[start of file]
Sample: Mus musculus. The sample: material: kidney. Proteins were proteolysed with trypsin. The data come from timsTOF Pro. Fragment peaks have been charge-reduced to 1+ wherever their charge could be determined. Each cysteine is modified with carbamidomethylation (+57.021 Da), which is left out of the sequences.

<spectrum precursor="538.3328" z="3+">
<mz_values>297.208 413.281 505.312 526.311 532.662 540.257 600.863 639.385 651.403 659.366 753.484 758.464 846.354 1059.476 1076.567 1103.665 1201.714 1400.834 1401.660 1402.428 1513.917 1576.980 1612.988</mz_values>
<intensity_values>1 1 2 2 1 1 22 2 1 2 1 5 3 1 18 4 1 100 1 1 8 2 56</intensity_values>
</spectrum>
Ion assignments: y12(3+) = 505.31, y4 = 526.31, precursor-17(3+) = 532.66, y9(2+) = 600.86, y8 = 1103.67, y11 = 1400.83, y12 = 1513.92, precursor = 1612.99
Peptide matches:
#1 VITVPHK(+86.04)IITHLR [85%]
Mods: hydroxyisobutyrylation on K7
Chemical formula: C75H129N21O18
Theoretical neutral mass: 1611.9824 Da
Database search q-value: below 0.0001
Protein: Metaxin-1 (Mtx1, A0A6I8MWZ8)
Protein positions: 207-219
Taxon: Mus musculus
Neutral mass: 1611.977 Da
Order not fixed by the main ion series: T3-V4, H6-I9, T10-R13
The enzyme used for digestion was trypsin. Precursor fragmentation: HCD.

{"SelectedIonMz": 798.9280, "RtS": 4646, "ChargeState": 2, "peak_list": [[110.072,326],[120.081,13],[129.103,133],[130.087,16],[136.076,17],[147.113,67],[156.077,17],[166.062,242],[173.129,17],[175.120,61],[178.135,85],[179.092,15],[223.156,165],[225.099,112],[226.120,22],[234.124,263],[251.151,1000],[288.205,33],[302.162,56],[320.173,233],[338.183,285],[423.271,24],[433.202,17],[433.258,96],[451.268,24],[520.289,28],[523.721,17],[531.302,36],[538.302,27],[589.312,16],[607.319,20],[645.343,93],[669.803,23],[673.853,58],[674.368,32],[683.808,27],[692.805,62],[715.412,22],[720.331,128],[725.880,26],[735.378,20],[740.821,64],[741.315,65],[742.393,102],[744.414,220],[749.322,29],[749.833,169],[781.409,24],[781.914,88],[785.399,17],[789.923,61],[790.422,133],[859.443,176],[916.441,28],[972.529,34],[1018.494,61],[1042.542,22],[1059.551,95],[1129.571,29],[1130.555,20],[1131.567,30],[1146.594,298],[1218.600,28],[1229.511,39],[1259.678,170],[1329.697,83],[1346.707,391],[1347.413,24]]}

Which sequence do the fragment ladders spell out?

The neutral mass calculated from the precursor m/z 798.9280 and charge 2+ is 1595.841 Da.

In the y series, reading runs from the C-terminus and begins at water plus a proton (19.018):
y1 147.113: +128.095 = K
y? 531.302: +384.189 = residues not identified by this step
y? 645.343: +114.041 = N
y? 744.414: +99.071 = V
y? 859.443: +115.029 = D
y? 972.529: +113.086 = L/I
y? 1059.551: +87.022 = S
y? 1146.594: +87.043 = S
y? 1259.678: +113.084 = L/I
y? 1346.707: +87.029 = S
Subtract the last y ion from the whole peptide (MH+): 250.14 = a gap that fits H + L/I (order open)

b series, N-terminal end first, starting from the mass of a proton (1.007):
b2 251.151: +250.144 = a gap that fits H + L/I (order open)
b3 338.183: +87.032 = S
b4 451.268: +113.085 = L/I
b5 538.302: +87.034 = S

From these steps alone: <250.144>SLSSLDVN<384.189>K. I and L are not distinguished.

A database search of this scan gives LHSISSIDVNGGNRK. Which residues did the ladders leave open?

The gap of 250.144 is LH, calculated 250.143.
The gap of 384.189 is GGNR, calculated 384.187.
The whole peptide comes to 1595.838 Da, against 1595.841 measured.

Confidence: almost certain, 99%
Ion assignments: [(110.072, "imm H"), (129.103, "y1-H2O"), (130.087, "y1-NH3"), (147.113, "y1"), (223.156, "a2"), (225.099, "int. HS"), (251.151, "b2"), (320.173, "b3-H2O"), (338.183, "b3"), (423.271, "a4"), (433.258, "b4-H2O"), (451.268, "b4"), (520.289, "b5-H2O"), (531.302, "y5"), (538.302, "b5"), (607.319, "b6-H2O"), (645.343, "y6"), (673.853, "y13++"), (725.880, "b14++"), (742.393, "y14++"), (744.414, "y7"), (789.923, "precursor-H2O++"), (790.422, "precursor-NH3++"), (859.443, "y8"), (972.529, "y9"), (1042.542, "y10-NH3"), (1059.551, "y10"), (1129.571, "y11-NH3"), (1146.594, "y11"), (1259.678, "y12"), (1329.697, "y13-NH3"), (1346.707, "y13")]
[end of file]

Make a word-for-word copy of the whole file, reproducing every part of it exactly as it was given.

Sample: Mus musculus. The sample: material: kidney. Proteins were proteolysed with trypsin. The data come from timsTOF Pro. Fragment peaks have been charge-reduced to 1+ wherever their charge could be determined. Each cysteine is modified with carbamidomethylation (+57.021 Da), which is left out of the sequences.

<spectrum precursor="538.3328" z="3+">
<mz_values>297.208 413.281 505.312 526.311 532.662 540.257 600.863 639.385 651.403 659.366 753.484 758.464 846.354 1059.476 1076.567 1103.665 1201.714 1400.834 1401.660 1402.428 1513.917 1576.980 1612.988</mz_values>
<intensity_values>1 1 2 2 1 1 22 2 1 2 1 5 3 1 18 4 1 100 1 1 8 2 56</intensity_values>
</spectrum>
Ion assignments: y12(3+) = 505.31, y4 = 526.31, precursor-17(3+) = 532.66, y9(2+) = 600.86, y8 = 1103.67, y11 = 1400.83, y12 = 1513.92, precursor = 1612.99
Peptide matches:
#1 VITVPHK(+86.04)IITHLR [85%]
Mods: hydroxyisobutyrylation on K7
Chemical formula: C75H129N21O18
Theoretical neutral mass: 1611.9824 Da
Database search q-value: below 0.0001
Protein: Metaxin-1 (Mtx1, A0A6I8MWZ8)
Protein positions: 207-219
Taxon: Mus musculus
Neutral mass: 1611.977 Da
Order not fixed by the main ion series: T3-V4, H6-I9, T10-R13
The enzyme used for digestion was trypsin. Precursor fragmentation: HCD.

{"SelectedIonMz": 798.9280, "RtS": 4646, "ChargeState": 2, "peak_list": [[110.072,326],[120.081,13],[129.103,133],[130.087,16],[136.076,17],[147.113,67],[156.077,17],[166.062,242],[173.129,17],[175.120,61],[178.135,85],[179.092,15],[223.156,165],[225.099,112],[226.120,22],[234.124,263],[251.151,1000],[288.205,33],[302.162,56],[320.173,233],[338.183,285],[423.271,24],[433.202,17],[433.258,96],[451.268,24],[520.289,28],[523.721,17],[531.302,36],[538.302,27],[589.312,16],[607.319,20],[645.343,93],[669.803,23],[673.853,58],[674.368,32],[683.808,27],[692.805,62],[715.412,22],[720.331,128],[725.880,26],[735.378,20],[740.821,64],[741.315,65],[742.393,102],[744.414,220],[749.322,29],[749.833,169],[781.409,24],[781.914,88],[785.399,17],[789.923,61],[790.422,133],[859.443,176],[916.441,28],[972.529,34],[1018.494,61],[1042.542,22],[1059.551,95],[1129.571,29],[1130.555,20],[1131.567,30],[1146.594,298],[1218.600,28],[1229.511,39],[1259.678,170],[1329.697,83],[1346.707,391],[1347.413,24]]}

Which sequence do the fragment ladders spell out?

The neutral mass calculated from the precursor m/z 798.9280 and charge 2+ is 1595.841 Da.

In the y series, reading runs from the C-terminus and begins at water plus a proton (19.018):
y1 147.113: +128.095 = K
y? 531.302: +384.189 = residues not identified by this step
y? 645.343: +114.041 = N
y? 744.414: +99.071 = V
y? 859.443: +115.029 = D
y? 972.529: +113.086 = L/I
y? 1059.551: +87.022 = S
y? 1146.594: +87.043 = S
y? 1259.678: +113.084 = L/I
y? 1346.707: +87.029 = S
Subtract the last y ion from the whole peptide (MH+): 250.14 = a gap that fits H + L/I (order open)

b series, N-terminal end first, starting from the mass of a proton (1.007):
b2 251.151: +250.144 = a gap that fits H + L/I (order open)
b3 338.183: +87.032 = S
b4 451.268: +113.085 = L/I
b5 538.302: +87.034 = S

From these steps alone: <250.144>SLSSLDVN<384.189>K. I and L are not distinguished.

A database search of this scan gives LHSISSIDVNGGNRK. Which residues did the ladders leave open?

The gap of 250.144 is LH, calculated 250.143.
The gap of 384.189 is GGNR, calculated 384.187.
The whole peptide comes to 1595.838 Da, against 1595.841 measured.

Confidence: almost certain, 99%
Ion assignments: [(110.072, "imm H"), (129.103, "y1-H2O"), (130.087, "y1-NH3"), (147.113, "y1"), (223.156, "a2"), (225.099, "int. HS"), (251.151, "b2"), (320.173, "b3-H2O"), (338.183, "b3"), (423.271, "a4"), (433.258, "b4-H2O"), (451.268, "b4"), (520.289, "b5-H2O"), (531.302, "y5"), (538.302, "b5"), (607.319, "b6-H2O"), (645.343, "y6"), (673.853, "y13++"), (725.880, "b14++"), (742.393, "y14++"), (744.414, "y7"), (789.923, "precursor-H2O++"), (790.422, "precursor-NH3++"), (859.443, "y8"), (972.529, "y9"), (1042.542, "y10-NH3"), (1059.551, "y10"), (1129.571, "y11-NH3"), (1146.594, "y11"), (1259.678, "y12"), (1329.697, "y13-NH3"), (1346.707, "y13")]